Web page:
Photo by Rosie Hardy
Editor’s Notes: This is such a simple, elegant and inspiring article. Make sure to give this a read. You’ll be glad you did. :)
“Don’t ask what the world needs.
Ask what makes you come alive and go do it.
Because what the world needs is
people who have come alive.”
~ Howard Thurman
No quote has ever had more of an impact on me than this one.
When I first read it, I was working in the accounting department of a government contractor in Virginia. I was commuting back and forth to the 3-bedroom house on ½ acre that I’d just bought and I was doing it in a sporty little Mazda 626.
I was making a respectable salary. I had parlayed my college degree into a “successful” career, and I was understandably proud of myself.
But I was not alive.
I was just one of hundreds of thousands of bean counters who sat in traffic a couple of hours a day to get to a cubicle in a maze of other cubicles to sit for another 8 to 10 hours a day trying to make numbers add up.
Weekends were all about errands and yard work and house maintenance and laundry and shopping and … well, I’m sure you know the drill. My weekend “second job” was Support Staff for the lady of the house (me) so that she could continue to make a living.
I was “making a living”–an idiom meaning that I earned enough money to support myself. I was maintaining … I was solvent … I was independent … I was staying afloat.
But I was not alive.
One night as I was walking my dog along a dirt road through the woods near my house, a little verse suddenly popped into my head:
“Once upon a time–not so very long ago–lived an ordinary woman out to change the status quo.”
I don’t know where the words came from and I didn’t know where they were going to lead. But that verse led to another, and then another.
Each little verse was like a gem in the rough that required faceting and polishing–or a worry stone that I kept in my pocket, stroking and smoothing it until it felt “right.” I had to massage the words, the syllables, and the accentuation to make each one perfect.
Those little nuggets kept me company every hour of every day for four years after that. In the end, I had 164 verses and my first book about simplicity was born. More importantly, I was born.
What I had learned from writing that book was that you can buy the physical necessities to keep your body going, but there’s nothing out there on the store shelves that will feed your soul and nurture your spirit.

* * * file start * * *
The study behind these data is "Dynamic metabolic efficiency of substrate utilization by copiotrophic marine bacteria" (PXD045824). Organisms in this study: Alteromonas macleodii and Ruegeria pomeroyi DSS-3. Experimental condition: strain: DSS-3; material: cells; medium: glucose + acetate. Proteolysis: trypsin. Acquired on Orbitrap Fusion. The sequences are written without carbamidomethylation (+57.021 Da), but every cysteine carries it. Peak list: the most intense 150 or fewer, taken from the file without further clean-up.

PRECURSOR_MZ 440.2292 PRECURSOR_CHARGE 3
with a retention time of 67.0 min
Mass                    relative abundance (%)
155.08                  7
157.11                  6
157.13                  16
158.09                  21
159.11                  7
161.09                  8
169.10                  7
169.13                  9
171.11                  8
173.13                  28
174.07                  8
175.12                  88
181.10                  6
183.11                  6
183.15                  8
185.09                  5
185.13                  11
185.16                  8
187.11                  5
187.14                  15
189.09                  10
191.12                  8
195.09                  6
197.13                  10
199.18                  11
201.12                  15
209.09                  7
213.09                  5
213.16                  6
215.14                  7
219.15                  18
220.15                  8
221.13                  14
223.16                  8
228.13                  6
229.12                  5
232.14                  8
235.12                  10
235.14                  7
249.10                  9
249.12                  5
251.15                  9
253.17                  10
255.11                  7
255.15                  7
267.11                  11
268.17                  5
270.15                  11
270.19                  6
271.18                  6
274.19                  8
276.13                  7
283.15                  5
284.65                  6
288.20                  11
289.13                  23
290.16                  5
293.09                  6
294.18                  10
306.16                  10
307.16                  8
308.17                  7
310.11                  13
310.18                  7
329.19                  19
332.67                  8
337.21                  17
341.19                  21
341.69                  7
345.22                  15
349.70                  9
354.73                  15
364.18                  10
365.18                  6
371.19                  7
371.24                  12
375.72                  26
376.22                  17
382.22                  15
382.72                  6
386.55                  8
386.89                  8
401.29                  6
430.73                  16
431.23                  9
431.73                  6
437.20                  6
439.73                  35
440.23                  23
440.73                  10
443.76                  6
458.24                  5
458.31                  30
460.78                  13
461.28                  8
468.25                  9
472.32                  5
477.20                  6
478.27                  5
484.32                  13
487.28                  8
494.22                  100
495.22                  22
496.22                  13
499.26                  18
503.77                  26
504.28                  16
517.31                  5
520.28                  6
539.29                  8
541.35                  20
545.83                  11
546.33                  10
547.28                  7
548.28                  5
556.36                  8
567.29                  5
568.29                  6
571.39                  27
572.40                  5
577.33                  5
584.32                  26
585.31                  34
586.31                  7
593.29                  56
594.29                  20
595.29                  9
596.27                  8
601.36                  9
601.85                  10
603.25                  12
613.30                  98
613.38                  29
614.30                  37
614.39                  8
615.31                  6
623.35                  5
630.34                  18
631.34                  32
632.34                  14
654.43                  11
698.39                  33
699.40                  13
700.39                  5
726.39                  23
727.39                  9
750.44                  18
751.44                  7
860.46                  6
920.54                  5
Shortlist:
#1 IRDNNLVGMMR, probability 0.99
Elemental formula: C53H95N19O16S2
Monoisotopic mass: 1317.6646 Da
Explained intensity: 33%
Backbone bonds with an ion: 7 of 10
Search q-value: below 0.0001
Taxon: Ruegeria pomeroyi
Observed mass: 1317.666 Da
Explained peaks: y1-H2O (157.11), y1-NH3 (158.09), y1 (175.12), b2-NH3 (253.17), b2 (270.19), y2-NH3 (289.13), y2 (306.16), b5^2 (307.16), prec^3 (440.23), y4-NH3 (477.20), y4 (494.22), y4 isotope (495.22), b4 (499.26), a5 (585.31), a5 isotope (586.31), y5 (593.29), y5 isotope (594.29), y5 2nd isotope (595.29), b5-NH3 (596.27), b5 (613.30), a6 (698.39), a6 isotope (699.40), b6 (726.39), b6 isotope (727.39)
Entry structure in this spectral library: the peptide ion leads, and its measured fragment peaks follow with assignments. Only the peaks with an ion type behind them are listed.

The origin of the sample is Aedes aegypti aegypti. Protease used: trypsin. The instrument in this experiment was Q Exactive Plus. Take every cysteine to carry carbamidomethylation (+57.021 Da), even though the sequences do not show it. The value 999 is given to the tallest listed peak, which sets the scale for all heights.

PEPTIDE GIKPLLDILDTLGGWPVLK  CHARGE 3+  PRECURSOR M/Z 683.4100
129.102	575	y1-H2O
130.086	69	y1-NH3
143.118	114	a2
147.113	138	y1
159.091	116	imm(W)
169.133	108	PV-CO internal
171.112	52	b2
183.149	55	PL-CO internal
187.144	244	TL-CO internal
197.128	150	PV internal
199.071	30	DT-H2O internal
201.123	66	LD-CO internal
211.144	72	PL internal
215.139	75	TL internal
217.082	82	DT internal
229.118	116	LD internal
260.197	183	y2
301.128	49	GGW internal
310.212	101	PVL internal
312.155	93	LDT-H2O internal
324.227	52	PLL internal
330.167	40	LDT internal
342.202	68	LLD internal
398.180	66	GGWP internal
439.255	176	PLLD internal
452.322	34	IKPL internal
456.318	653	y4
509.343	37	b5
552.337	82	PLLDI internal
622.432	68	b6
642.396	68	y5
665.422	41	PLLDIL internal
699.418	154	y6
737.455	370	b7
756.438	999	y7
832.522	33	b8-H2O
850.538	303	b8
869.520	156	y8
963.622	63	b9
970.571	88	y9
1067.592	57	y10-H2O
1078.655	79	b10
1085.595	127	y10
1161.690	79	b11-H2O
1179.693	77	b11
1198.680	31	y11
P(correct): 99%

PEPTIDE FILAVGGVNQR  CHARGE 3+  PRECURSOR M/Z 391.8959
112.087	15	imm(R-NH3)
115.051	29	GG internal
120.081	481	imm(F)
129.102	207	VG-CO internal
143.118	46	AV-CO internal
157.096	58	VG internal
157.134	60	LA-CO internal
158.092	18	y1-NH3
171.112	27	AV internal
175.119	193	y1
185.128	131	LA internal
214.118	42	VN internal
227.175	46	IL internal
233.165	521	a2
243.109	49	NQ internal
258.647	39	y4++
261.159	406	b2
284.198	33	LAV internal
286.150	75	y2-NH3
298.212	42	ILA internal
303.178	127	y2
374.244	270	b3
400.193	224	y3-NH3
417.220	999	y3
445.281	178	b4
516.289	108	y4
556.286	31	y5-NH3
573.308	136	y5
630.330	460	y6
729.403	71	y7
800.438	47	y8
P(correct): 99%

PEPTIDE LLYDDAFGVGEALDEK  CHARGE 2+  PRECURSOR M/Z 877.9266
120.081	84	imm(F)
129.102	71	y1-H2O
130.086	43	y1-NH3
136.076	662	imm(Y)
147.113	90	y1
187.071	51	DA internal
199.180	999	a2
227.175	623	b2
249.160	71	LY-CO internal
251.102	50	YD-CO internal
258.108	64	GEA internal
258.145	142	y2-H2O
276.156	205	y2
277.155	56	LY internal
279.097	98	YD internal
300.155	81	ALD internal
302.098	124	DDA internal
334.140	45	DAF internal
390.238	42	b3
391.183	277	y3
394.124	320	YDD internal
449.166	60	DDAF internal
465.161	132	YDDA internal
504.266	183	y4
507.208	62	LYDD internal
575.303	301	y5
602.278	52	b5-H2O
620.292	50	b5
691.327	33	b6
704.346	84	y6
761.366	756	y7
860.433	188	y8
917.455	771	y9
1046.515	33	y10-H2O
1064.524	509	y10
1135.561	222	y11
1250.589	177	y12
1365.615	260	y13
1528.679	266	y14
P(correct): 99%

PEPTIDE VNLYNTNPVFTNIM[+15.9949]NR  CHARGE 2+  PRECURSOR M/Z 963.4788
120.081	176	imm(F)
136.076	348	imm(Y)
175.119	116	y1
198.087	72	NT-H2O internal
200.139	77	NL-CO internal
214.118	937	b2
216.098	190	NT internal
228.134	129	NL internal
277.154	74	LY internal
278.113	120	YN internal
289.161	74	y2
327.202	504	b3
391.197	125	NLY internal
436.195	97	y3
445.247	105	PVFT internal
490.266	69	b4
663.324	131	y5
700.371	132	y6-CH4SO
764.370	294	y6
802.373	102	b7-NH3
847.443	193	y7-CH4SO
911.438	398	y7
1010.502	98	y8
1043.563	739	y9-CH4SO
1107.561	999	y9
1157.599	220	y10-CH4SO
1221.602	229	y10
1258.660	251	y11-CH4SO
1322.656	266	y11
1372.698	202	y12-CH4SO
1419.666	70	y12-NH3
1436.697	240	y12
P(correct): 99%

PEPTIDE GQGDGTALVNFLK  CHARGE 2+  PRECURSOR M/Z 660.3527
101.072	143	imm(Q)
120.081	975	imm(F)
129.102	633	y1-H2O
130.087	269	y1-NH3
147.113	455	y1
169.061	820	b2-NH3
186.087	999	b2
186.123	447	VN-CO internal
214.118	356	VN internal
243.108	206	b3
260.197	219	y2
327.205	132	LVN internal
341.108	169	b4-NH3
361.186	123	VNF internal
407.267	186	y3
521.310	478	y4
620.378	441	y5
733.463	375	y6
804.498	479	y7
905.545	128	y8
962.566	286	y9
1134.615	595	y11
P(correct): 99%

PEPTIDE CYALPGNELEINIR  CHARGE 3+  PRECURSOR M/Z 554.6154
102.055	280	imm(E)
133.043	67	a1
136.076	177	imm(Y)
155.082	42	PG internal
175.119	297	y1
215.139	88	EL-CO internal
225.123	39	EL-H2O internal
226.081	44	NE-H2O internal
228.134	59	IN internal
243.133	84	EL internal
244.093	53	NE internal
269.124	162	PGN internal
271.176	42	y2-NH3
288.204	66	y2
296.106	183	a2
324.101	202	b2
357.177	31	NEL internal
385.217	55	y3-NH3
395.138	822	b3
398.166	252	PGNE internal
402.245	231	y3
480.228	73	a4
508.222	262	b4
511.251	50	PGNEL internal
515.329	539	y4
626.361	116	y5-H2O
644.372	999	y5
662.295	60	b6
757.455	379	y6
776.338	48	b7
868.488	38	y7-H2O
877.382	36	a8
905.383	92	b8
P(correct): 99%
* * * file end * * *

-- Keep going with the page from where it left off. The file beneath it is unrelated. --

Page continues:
Survival requires having. Being alive requires doing.
So I left the government contract job to do something I felt was more worthwhile, more valuable, more rewarding.
I coordinated a financial counseling program for a while, but I got bored with it. I worked as an assistant manager in a thrift store for a while, but I got bored with it. I even opened a successful thrift store on my own for the local SPCA – but I got bored with it.
I felt as if the things I had begun to do were more socially redeeming than counting beans, but after a short time — when most of the upfront challenges had been overcome — I would be back to just making a living.
I wanted to be alive! I wanted to pop out of bed in the morning like toast from a toaster! I wanted to look forward to every day as another exciting opportunity to bring something unique and wonderful into the world!
Ah. Something unique and wonderful.
Every human being–like every snowflake–is unique and wonderful. Every human being has a unique and wonderful combination of gifts to bring into the world. I knew I had those gifts, too.
So I persevered. I kept looking for answers, following the clues. What was my “right livelihood”?
I knew it had to do with being unique. If I didn’t count the beans, someone else could and would. If I didn’t coordinate the counselors, someone else could and would. If I didn’t manage the thrift store, someone else could and would.
I wanted to do something that no one in the world could do but me.
When all the tumblers finally fell into place, the door swung open, and there I was with the key in my hand. I had to write about simplicity in my own words from my own perspective based on my own personal experience. I suspect I’d known it deep inside for years.
So this is my success story.
Has my writing brought me fame or fortune … or even a modest income? No. But I do pop out of bed like toast! And not just in the morning, but usually several times a night when an idea will grab hold of me, or a phrase will sink its teeth into my consciousness.
I write because I have to. I write because I love to. I write because no one can write the things I write but me.
And NOW I am alive.
* What makes you come alive? Share your thoughts and wisdom with us in the comment section below.
** Do you feel stuck or uncertain of what makes you come alive? Check out Discover You Now — We guarantee it’ll help you find the answers (or your money back).
About the Author:
From Kate Carpenter: I became a simple living groupie in college when I read Living Poor with Style by Ernest Callenbach in 1972. I started writing about it in 1998. I left the rat race to do it full time in 2010. I love stripping life down to its fundamentals without any distractions or complications blurring the focus. My goal every day is to make something simpler, smaller, or more clearly understood. Life shouldn’t have to be so hard!
Related Articles on How to Come Alive:
- Discover Your Personal Values
- Dream to Reality: How I Quit My Day Job
- Life on Purpose: 15 Questions to Discover Your Personal Mission
- How to Make Dreams Come True
- Why I Write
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